Date of Award

December 2020

Degree Type

Dissertation

Degree Name

Doctor of Philosophy (PhD)

Department

Mechanical and Aerospace Engineering

Advisor(s)

Teng Zhang

Keywords

compression, curved surface, gradient curvature, Neo-Hookean, wrinkles

Subject Categories

Engineering

Abstract

This work focuses on understanding the wrinkling patterns on a curved surface, i.e., tori and cones, with varying curvatures and global deformation. By tuning the geometry confine-ment and material properties, we can control the surface morphologies in these systems which can potentially be applied to wide applications in bio-inspired devices, microfluidic, and optical.

First, we investigate the wrinkles on a tri-layer torus consisting of an expanding thin outer layer, an intermediate soft layer, and an inner core with a tunable shear modulus. This study is inspired by pattern formations and evolutions in developmental biology, such as follicle pattern formation during the development of chicken embryos. We show from large-scale finite element simulations that hexagonal wrinkling patterns form for stiff cores whereas stripe-wrinkling patterns develop for soft cores. Hexagons and stripes co-exist to form hybrid patterns for cores with intermediate stiffness. The governing mechanism for the pattern transition is that the stiffness of the inner core controls the degree to which the major radius of the torus expands – this has a greater effect on deformation in the long direction as compared to the short direc-tion of the torus. This anisotropic deformation alters stress states in the outer layer which change from biaxial (preferred hexagons) to uniaxial (preferred stripes) compression as the core stiffness is reduced. As the outer layer continues to expand, stripe and hexagon patterns will evolve into the zigzag and segmented labyrinth, respectively. Stripe wrinkles are observed to initiate at the inner surface of the torus while hexagon wrinkles start from the outer surface be-cause of curvature-dependent stresses in the torus. We further discuss the effects of elasticities and geometries of the torus on the wrinkling patterns.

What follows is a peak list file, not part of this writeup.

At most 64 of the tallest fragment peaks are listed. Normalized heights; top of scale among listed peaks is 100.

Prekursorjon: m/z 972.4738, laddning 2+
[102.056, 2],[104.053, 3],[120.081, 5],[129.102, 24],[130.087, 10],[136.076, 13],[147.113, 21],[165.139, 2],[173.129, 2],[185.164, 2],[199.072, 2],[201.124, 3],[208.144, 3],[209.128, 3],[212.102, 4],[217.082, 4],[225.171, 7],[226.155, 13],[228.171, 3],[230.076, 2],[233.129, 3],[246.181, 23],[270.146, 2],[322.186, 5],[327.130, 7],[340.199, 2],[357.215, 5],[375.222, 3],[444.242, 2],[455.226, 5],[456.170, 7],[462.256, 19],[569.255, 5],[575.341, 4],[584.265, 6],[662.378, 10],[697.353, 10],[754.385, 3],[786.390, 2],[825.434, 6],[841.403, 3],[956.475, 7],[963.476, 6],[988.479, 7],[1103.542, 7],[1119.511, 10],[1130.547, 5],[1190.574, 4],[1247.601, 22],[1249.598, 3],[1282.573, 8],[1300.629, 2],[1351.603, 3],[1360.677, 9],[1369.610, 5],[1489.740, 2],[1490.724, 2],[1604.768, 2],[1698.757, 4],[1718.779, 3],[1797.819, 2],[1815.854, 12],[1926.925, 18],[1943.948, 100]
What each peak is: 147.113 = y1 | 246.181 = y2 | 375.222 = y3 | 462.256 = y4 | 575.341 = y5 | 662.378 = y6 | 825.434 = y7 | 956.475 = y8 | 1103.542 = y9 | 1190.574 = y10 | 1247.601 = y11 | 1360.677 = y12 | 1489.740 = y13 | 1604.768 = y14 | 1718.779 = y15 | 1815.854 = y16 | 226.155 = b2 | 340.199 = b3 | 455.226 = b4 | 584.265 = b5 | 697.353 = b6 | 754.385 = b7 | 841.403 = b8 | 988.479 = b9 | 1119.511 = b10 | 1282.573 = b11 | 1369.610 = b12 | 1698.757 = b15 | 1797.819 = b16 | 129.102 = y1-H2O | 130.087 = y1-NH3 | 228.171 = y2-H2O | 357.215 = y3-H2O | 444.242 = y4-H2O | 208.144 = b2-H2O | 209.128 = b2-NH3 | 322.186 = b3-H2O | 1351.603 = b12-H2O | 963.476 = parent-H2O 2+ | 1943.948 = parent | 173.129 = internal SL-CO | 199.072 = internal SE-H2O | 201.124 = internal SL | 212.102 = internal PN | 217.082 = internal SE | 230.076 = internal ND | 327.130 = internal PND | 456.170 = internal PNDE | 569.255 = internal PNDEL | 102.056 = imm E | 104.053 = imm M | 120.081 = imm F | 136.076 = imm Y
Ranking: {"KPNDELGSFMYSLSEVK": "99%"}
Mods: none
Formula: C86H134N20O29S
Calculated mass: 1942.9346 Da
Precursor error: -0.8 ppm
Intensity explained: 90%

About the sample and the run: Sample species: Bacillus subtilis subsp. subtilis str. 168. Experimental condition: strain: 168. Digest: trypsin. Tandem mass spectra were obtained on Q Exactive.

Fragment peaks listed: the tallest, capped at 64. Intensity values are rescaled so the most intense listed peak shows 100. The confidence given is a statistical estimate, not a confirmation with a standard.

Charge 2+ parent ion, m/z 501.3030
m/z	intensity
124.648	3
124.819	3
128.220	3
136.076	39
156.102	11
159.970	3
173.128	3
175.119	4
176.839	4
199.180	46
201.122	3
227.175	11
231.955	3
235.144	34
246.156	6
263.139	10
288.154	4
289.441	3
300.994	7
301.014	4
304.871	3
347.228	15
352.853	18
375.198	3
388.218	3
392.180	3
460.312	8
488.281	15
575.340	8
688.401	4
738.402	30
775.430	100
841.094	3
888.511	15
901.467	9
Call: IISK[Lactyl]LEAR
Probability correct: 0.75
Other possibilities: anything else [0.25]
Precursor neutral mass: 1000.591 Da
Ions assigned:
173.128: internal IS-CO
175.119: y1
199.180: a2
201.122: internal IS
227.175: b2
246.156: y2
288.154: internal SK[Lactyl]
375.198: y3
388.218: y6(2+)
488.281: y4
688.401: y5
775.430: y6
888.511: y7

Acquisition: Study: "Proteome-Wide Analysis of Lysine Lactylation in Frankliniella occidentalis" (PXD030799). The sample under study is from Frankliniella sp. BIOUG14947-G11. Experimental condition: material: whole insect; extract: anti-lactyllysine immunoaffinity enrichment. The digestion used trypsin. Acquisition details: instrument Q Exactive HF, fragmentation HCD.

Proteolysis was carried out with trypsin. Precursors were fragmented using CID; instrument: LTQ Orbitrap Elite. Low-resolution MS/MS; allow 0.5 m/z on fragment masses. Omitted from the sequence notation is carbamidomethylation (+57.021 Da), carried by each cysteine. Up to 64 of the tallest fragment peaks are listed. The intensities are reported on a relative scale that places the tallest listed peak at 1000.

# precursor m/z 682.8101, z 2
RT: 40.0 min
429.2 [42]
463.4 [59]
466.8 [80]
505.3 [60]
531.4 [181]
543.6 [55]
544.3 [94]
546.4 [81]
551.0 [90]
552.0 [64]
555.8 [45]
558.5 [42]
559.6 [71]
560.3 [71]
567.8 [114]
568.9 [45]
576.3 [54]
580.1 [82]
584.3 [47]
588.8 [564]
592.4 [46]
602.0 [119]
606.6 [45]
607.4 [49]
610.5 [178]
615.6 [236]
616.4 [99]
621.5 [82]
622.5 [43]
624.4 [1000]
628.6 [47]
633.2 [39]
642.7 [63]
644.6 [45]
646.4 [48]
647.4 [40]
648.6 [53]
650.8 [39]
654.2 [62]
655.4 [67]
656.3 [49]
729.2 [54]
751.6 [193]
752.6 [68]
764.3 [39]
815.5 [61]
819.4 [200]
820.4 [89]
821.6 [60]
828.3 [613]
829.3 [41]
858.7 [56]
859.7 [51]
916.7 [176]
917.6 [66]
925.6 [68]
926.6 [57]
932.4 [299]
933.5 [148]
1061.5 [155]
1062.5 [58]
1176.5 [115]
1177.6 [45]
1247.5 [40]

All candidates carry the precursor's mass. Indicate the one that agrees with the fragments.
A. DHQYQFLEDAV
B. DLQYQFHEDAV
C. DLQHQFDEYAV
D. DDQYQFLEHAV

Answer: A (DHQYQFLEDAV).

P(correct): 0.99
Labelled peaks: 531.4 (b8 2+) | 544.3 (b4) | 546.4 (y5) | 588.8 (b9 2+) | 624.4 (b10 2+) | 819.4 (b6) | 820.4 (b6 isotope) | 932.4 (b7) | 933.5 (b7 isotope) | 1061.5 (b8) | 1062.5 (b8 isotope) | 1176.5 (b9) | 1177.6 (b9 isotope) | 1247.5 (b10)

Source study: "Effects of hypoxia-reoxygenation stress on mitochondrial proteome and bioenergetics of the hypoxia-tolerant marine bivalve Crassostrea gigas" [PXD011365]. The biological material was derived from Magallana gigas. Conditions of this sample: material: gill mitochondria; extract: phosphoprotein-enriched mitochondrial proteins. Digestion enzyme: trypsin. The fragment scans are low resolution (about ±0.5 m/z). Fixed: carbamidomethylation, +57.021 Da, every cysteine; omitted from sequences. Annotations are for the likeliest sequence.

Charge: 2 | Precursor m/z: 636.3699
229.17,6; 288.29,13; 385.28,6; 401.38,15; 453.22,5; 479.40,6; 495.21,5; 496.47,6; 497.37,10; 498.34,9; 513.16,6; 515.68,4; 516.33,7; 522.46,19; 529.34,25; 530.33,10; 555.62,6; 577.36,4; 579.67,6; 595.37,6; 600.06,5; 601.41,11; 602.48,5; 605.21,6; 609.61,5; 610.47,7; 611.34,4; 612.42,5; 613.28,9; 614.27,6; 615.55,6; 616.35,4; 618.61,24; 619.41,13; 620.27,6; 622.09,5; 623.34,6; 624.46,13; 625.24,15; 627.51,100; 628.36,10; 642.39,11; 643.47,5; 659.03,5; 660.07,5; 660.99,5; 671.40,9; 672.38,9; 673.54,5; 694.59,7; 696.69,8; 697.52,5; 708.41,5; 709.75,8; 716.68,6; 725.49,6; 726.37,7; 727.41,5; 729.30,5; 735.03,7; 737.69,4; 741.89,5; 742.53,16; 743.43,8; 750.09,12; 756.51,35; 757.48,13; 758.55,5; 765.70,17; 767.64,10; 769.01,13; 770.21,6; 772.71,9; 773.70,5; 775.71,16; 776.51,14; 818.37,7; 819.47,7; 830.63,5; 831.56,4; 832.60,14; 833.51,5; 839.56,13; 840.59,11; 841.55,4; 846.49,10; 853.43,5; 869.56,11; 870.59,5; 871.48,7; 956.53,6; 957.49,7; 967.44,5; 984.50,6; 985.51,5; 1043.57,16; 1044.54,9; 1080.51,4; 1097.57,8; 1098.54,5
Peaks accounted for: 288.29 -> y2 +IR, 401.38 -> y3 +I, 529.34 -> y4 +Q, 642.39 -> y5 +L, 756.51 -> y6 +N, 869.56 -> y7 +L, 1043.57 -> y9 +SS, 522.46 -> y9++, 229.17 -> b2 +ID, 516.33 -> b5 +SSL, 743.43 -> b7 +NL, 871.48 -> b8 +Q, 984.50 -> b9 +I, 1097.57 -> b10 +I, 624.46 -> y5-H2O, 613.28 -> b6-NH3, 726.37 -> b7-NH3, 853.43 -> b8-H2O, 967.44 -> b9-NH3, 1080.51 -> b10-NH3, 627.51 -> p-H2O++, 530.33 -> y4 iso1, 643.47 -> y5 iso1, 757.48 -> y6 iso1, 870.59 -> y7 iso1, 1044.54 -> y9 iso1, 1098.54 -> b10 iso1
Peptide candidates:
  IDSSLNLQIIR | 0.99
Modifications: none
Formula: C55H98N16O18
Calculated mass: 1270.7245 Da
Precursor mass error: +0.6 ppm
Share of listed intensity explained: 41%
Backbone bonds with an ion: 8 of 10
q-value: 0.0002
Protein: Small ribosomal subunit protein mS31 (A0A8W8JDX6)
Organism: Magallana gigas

The second study focuses on wrinkles on a cone with a variable mean curvature but zero Gaussian curvature. Compared to a torus whose Gaussian curvature and mean curvature vary with surface location simultaneously, the zero Gaussian curvature of cones can enable us to ex-plore the mechanisms of governing the pattern formations and evolutions on curved structures in a more controlled way. Besides, the wrinkles on cone-like structures share similar patterns to the micro-channels found in plants. The cones we adopt in this study are truncated () for the sake of computation convergence and are composed of two layers, a stiff thin film bonded to a compliant substrate and the thin film is under uniform expansion to drive the wrinkling instabil-ities. To simplify the work, we maintain the same material properties of the system while first changing the top radius which affects the wrinkling patterns on the axial surface. Wrinkling pat-tern transits from uniformly distributed (i.e., constant wrinkle number) to bifurcated (i.e., varied wrinkle number) during the film expanding and more bifurcations emerge on the cone with smaller in both vertical and circumferential directions. To obtain the wrinkling patterns on a larger area, we double the bottom radius that provides a lower cone angle (the angle between the inclined surface to the horizontal plane) and obtain a distinctive phenomenon, defect-free zone (same wrinkles numbers) separated by defect-rich zone (varied wrinkle numbers) uniform-ly. We establish a phase diagram of the wrinkle patterns by cone angle, which shows a larger compressive strain is needed for a higher angle to trigger the wrinkling instability both uniform wrinkle and bifurcated wrinkle. Further, we discuss the effect of the boundary condition on the wrinkling patterns by comparing the results of whether the bottom surface is all-direction fixed or vertical direction fixed.

The reveal of the wrinkling patterns on the curved surfaces will shed light on the funda-mental understanding of the morphogenesis in animals and plants. The knowledge generated from our simulations can further provide guidelines for designing multifunctional engineering devices with novel surface morphologies, which can be potentially generated by the wrinkling mechanism.

Access

Open Access

Available for download on Friday, January 27, 2023

Included in

Engineering Commons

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